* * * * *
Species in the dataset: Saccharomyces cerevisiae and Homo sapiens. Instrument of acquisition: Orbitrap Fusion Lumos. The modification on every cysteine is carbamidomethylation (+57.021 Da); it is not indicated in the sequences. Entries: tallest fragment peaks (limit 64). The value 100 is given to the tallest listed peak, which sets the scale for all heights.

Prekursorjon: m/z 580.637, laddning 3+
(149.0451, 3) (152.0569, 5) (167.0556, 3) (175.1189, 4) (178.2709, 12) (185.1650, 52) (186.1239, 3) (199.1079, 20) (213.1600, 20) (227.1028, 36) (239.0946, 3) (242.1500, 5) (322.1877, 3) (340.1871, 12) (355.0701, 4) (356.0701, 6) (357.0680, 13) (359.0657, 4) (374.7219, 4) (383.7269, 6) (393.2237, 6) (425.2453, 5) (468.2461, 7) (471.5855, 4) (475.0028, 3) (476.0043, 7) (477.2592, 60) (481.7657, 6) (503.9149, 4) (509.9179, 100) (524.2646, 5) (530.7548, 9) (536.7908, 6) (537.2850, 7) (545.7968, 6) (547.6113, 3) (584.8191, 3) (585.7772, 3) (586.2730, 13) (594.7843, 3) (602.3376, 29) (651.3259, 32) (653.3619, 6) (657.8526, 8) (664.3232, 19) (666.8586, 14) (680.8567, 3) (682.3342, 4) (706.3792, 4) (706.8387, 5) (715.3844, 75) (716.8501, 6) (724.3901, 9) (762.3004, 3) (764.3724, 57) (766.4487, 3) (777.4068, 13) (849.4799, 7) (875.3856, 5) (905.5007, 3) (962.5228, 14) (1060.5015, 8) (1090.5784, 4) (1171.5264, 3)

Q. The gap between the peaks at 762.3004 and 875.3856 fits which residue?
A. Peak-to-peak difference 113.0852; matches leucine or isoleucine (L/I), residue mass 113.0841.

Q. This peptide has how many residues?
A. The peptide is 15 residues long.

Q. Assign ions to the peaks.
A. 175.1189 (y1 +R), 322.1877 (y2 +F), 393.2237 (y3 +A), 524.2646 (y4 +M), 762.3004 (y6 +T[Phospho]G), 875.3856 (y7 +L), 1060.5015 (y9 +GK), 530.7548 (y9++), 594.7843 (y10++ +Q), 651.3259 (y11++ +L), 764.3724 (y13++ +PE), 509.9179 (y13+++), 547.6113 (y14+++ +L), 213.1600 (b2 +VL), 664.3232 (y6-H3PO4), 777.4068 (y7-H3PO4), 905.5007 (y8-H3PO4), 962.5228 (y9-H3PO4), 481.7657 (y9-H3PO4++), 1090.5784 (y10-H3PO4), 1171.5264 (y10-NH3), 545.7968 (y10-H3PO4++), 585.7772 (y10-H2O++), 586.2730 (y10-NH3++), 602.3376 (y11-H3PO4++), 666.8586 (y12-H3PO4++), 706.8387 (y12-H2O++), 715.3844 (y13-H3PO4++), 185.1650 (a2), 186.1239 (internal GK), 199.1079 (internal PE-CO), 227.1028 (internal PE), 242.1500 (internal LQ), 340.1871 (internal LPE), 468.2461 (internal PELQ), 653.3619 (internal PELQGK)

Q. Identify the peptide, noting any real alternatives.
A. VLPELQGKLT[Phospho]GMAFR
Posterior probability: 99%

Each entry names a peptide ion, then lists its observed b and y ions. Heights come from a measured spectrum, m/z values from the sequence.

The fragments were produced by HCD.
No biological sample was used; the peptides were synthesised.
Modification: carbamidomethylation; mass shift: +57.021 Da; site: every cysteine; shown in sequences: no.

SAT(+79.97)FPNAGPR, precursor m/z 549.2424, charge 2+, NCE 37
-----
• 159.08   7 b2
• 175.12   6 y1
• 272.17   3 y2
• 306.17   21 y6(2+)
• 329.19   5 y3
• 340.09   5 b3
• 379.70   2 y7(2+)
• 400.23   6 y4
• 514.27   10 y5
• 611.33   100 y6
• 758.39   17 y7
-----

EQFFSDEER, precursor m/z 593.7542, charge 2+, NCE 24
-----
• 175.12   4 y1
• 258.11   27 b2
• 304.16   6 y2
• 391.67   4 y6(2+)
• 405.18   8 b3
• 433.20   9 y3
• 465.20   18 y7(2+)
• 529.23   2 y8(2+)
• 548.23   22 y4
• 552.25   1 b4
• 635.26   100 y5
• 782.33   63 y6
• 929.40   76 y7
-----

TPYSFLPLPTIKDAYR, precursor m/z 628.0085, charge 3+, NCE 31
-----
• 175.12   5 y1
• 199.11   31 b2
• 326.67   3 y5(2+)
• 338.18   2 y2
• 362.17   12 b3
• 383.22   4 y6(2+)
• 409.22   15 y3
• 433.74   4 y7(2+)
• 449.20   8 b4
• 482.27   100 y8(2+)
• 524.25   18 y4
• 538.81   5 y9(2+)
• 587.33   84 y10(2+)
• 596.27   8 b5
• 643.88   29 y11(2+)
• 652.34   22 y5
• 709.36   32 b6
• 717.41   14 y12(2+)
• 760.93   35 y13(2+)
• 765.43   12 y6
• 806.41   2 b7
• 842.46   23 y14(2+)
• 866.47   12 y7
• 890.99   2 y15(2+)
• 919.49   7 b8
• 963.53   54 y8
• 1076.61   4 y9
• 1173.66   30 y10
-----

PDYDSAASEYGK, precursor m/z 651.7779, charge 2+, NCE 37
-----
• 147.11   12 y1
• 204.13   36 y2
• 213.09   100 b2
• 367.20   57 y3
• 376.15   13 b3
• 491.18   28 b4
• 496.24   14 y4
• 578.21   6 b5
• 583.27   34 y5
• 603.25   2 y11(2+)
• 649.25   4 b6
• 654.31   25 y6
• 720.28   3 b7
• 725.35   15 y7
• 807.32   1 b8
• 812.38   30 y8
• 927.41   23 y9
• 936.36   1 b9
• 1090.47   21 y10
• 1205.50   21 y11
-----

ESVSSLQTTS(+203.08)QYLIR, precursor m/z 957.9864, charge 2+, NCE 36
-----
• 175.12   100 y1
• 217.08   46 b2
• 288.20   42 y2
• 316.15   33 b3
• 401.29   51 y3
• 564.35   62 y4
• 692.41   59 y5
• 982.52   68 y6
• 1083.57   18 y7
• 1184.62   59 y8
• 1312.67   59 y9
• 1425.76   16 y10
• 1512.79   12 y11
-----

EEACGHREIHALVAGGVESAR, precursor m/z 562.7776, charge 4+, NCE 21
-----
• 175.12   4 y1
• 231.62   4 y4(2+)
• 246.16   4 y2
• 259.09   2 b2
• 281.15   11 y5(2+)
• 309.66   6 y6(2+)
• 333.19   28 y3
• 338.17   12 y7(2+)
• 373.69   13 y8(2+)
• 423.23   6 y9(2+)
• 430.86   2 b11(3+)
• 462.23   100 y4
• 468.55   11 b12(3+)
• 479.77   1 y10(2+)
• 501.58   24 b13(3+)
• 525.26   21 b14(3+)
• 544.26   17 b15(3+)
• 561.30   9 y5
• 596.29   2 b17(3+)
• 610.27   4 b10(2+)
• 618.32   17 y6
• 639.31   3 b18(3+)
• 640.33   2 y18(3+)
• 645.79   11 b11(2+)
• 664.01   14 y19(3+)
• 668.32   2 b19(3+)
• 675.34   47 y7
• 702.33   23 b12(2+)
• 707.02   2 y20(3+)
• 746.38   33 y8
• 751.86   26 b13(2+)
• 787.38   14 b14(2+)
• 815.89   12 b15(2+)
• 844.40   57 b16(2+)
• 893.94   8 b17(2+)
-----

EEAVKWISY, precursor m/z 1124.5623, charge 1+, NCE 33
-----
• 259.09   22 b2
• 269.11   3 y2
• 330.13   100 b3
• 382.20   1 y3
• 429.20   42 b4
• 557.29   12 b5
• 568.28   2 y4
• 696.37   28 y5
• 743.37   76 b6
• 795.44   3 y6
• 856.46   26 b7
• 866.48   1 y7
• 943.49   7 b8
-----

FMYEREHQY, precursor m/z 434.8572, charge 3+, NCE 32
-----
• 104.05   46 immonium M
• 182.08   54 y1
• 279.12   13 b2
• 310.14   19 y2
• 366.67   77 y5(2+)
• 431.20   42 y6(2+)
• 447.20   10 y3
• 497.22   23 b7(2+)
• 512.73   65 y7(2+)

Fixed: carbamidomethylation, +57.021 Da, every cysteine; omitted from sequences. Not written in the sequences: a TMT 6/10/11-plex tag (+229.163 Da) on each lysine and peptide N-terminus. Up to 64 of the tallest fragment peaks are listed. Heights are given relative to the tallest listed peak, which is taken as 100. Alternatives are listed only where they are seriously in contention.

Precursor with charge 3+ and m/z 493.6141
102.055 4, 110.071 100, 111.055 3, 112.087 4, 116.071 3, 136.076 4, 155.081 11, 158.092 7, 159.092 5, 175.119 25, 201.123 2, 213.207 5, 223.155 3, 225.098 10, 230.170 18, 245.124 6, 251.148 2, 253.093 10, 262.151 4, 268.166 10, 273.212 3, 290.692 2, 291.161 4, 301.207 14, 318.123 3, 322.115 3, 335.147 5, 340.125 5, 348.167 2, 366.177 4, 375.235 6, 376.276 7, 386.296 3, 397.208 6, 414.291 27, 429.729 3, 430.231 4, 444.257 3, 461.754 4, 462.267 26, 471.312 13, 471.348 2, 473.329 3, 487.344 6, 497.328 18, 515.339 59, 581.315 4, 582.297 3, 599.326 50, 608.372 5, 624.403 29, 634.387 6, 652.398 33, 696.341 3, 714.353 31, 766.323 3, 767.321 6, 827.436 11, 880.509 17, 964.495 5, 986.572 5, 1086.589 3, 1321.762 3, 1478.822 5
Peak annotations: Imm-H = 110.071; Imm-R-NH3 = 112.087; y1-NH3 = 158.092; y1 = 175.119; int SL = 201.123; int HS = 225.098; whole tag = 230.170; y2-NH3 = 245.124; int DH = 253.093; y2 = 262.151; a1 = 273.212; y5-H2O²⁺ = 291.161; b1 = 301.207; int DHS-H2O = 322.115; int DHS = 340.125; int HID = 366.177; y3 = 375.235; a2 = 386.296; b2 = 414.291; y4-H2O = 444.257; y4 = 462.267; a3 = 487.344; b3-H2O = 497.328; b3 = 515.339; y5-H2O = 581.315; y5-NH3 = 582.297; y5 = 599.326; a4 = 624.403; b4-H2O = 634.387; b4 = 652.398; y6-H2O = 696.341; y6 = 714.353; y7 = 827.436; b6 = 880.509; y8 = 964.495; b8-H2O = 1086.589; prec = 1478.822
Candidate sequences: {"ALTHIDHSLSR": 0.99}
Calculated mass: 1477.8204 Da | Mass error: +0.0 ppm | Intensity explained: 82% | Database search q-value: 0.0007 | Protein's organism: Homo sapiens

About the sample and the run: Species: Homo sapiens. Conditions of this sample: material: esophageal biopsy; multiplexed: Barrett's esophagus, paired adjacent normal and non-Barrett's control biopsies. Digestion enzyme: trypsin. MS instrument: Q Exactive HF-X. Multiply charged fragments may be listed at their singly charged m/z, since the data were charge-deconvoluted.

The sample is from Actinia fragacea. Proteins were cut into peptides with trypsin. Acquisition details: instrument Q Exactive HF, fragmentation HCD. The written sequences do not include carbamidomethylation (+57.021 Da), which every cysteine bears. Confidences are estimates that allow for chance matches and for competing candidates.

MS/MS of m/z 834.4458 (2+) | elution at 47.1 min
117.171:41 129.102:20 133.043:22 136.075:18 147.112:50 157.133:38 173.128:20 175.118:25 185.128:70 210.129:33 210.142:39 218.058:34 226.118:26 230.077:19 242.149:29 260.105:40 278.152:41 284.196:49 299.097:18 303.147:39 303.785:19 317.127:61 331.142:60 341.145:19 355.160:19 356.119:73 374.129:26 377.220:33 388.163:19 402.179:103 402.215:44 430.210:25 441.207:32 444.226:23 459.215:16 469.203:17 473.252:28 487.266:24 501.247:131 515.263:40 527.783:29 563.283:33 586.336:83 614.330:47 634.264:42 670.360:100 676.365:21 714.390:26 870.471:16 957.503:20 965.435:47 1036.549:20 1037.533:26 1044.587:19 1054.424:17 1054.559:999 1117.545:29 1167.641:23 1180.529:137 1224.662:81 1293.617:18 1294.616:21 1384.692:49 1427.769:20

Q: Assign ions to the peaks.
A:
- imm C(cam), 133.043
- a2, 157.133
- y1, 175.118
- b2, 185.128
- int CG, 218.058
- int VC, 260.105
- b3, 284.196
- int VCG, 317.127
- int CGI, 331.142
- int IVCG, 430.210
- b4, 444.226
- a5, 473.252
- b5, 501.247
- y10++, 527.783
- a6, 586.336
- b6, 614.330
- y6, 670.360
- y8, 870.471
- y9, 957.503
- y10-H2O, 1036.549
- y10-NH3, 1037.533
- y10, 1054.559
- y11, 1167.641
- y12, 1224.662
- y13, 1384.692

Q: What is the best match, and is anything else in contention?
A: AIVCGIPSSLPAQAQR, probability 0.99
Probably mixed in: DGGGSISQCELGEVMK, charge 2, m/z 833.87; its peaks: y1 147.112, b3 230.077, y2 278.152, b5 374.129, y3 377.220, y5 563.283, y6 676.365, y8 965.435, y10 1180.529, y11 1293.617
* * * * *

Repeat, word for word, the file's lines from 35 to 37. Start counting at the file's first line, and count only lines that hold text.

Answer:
• 304.16   6 y2
• 391.67   4 y6(2+)
• 405.18   8 b3